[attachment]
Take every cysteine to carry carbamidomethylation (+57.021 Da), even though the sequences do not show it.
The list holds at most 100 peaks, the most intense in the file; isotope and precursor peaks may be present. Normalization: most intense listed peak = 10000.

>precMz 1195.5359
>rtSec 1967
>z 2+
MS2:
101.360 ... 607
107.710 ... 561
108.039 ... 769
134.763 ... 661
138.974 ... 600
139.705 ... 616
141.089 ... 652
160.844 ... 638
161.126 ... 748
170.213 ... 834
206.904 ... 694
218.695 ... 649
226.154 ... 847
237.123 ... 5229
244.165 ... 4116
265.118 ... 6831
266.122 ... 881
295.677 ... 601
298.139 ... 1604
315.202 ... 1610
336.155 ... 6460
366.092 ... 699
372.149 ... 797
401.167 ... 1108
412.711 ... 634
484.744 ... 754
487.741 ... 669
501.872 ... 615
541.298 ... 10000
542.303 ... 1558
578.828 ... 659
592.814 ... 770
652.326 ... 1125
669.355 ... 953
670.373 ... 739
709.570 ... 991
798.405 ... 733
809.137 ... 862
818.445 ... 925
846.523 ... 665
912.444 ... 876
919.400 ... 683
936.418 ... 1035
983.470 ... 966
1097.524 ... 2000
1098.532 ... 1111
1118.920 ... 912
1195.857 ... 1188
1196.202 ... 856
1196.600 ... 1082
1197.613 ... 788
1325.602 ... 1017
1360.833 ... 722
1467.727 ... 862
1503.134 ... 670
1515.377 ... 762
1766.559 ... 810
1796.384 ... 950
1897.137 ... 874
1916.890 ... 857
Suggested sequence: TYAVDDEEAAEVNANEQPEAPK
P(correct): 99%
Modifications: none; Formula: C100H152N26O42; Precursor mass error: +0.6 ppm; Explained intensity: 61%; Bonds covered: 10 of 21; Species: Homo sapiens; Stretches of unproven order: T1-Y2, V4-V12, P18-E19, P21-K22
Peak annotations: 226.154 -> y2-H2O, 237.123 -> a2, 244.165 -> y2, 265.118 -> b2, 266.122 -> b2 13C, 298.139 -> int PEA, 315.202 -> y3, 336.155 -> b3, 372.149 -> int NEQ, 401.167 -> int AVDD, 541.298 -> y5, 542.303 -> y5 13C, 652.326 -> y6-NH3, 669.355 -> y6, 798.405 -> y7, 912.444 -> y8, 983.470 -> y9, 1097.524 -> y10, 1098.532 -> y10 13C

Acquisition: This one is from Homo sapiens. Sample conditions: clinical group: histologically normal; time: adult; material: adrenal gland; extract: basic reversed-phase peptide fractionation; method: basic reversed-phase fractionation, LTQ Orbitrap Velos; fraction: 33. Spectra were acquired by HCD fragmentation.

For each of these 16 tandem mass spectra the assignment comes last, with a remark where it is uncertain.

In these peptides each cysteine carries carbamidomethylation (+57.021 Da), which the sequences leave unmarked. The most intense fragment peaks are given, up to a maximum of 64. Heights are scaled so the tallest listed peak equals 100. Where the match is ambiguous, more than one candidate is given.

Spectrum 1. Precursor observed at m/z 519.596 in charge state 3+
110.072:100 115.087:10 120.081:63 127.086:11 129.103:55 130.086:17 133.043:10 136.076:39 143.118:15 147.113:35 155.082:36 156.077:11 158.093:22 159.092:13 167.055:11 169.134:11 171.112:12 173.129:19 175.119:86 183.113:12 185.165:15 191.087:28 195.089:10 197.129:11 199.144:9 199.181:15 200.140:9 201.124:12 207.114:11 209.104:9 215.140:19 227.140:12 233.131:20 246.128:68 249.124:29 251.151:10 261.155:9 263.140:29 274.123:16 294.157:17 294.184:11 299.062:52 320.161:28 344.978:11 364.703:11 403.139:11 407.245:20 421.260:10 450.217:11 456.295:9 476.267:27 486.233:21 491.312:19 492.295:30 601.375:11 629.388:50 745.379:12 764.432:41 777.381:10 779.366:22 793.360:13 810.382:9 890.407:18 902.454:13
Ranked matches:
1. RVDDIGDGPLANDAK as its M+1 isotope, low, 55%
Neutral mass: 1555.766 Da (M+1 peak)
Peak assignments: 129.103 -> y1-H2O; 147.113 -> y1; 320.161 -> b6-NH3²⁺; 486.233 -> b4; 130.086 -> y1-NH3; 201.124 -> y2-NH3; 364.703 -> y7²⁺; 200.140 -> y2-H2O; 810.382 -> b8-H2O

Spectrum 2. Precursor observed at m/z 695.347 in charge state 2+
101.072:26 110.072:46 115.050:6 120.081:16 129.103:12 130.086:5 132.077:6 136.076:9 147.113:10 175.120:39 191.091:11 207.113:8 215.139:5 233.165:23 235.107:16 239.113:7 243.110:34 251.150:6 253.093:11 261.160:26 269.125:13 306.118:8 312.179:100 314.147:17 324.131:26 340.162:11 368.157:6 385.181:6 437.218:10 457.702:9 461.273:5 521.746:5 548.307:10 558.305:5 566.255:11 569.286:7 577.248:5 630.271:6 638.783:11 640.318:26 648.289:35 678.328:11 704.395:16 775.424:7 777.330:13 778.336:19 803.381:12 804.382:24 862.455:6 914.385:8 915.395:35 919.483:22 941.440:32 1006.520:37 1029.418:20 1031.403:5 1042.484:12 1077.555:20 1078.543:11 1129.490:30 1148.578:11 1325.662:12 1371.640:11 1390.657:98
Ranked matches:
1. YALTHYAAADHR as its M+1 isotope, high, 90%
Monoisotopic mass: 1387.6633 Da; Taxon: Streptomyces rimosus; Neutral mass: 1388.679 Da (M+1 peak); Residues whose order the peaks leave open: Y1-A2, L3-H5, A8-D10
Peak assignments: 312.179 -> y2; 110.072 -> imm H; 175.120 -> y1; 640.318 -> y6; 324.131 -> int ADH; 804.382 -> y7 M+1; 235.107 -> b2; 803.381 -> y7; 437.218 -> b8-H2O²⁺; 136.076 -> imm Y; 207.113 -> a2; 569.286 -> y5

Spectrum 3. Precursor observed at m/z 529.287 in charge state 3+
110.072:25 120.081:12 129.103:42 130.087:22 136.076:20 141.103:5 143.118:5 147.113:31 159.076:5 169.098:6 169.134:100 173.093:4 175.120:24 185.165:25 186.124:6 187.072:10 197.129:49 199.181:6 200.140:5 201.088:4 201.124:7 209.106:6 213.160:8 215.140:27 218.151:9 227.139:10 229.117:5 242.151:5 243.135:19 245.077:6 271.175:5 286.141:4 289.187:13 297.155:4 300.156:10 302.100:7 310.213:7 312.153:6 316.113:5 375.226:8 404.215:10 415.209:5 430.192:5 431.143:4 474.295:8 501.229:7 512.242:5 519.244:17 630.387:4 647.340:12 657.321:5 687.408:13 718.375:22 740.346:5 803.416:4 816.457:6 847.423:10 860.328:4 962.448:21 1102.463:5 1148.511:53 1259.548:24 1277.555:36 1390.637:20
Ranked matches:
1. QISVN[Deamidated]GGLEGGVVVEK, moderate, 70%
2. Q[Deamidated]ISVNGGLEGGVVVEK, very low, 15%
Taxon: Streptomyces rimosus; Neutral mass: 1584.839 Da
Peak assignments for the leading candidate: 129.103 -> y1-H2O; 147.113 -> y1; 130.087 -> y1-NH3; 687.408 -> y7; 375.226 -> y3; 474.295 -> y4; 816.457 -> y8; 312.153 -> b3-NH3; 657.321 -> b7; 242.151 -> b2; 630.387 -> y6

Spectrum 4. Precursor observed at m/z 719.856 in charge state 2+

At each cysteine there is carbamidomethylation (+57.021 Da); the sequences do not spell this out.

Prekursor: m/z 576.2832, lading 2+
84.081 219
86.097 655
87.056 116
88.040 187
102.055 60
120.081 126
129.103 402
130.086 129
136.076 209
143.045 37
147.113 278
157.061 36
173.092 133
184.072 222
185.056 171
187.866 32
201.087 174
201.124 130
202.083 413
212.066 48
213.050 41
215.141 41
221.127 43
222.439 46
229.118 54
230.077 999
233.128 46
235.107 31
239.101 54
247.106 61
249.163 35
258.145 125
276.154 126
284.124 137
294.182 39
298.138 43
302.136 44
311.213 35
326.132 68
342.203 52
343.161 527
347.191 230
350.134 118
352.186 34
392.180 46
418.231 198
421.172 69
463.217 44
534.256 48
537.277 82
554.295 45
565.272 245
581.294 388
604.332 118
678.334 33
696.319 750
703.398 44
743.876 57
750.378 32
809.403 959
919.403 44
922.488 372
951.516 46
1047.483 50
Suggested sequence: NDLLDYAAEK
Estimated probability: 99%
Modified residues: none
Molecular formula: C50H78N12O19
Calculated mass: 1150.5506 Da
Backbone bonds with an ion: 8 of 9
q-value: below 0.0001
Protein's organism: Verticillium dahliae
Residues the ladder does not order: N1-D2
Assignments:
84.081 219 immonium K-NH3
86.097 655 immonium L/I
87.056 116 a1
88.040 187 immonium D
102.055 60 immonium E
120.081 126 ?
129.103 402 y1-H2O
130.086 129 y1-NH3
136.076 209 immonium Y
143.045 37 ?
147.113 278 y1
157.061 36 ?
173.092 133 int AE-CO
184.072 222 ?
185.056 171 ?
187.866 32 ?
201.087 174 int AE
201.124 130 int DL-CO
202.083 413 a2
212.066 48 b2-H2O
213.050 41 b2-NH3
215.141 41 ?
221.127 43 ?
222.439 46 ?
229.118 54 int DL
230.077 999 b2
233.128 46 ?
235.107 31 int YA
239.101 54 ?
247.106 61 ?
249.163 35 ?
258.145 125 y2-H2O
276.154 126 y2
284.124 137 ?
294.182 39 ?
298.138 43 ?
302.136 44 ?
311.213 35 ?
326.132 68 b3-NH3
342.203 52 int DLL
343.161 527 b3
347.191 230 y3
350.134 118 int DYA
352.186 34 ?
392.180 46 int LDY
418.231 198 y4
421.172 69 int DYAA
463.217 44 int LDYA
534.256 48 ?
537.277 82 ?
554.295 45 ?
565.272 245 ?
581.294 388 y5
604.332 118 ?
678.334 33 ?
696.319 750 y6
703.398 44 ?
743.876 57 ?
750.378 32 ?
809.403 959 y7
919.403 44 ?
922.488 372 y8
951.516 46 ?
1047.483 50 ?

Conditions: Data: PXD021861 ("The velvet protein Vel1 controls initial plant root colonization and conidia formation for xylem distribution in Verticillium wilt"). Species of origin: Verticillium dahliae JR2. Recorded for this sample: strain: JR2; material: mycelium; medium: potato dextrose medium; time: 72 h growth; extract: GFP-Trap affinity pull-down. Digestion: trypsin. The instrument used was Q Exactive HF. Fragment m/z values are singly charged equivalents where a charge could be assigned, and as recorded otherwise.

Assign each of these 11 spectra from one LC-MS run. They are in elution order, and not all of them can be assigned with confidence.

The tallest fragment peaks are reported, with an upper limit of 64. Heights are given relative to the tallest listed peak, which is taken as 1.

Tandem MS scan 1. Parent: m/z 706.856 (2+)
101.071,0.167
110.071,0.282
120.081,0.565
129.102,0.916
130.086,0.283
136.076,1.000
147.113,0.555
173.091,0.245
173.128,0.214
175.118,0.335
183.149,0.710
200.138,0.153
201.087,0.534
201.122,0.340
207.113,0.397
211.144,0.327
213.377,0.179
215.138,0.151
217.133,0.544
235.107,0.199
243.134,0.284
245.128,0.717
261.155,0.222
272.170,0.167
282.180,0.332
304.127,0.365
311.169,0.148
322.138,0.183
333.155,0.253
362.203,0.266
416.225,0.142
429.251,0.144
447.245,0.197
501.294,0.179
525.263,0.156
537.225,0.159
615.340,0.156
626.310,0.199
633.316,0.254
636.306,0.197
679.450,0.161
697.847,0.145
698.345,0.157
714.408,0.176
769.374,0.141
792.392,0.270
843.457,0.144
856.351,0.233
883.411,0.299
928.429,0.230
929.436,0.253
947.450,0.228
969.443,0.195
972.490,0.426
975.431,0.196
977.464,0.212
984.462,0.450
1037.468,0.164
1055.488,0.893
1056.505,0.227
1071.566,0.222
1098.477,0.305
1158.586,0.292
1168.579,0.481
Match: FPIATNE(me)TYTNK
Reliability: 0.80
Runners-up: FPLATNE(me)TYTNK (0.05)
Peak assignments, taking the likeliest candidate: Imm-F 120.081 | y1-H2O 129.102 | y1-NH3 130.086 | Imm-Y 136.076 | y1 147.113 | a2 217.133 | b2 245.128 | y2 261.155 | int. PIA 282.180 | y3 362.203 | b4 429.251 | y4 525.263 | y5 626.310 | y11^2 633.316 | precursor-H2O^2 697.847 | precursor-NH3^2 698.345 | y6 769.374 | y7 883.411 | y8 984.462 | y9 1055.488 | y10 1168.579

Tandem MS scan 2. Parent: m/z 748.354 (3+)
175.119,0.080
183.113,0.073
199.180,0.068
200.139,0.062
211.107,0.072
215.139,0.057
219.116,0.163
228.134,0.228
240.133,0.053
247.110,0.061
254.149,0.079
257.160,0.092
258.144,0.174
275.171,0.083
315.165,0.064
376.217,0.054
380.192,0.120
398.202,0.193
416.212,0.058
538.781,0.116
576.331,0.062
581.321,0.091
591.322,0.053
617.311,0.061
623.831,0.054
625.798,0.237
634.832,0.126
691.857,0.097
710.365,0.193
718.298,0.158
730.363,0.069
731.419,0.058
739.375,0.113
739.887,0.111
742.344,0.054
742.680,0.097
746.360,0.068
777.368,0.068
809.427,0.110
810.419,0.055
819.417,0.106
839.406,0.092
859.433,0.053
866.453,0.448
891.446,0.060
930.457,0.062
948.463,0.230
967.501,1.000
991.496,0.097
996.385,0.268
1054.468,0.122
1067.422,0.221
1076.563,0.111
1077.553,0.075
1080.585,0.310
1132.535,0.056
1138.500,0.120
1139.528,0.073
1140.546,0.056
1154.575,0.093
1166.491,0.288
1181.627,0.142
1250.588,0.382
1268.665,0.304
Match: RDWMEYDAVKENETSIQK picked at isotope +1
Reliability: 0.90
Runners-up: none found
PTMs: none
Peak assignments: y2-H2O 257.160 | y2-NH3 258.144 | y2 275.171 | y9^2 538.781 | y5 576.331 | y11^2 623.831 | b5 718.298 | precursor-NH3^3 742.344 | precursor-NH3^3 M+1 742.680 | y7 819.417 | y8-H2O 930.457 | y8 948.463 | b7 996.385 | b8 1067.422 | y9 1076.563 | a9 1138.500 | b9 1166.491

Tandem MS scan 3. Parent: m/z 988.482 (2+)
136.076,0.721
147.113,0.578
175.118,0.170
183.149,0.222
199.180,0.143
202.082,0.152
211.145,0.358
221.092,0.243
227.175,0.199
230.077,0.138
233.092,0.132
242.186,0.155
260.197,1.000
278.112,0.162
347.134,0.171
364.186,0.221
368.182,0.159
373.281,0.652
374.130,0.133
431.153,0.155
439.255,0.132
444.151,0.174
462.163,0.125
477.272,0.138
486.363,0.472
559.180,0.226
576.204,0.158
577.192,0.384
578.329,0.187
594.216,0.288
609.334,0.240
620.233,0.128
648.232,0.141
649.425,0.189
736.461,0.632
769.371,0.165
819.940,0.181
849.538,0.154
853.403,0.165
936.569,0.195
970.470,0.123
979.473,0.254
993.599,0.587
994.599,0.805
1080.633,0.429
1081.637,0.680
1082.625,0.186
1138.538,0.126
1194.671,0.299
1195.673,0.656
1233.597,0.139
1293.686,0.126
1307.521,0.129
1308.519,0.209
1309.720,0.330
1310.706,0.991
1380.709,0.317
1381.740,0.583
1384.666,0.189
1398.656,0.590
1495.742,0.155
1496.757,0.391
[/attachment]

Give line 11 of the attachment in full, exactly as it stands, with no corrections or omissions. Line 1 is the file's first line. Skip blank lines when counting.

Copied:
138.974 ... 600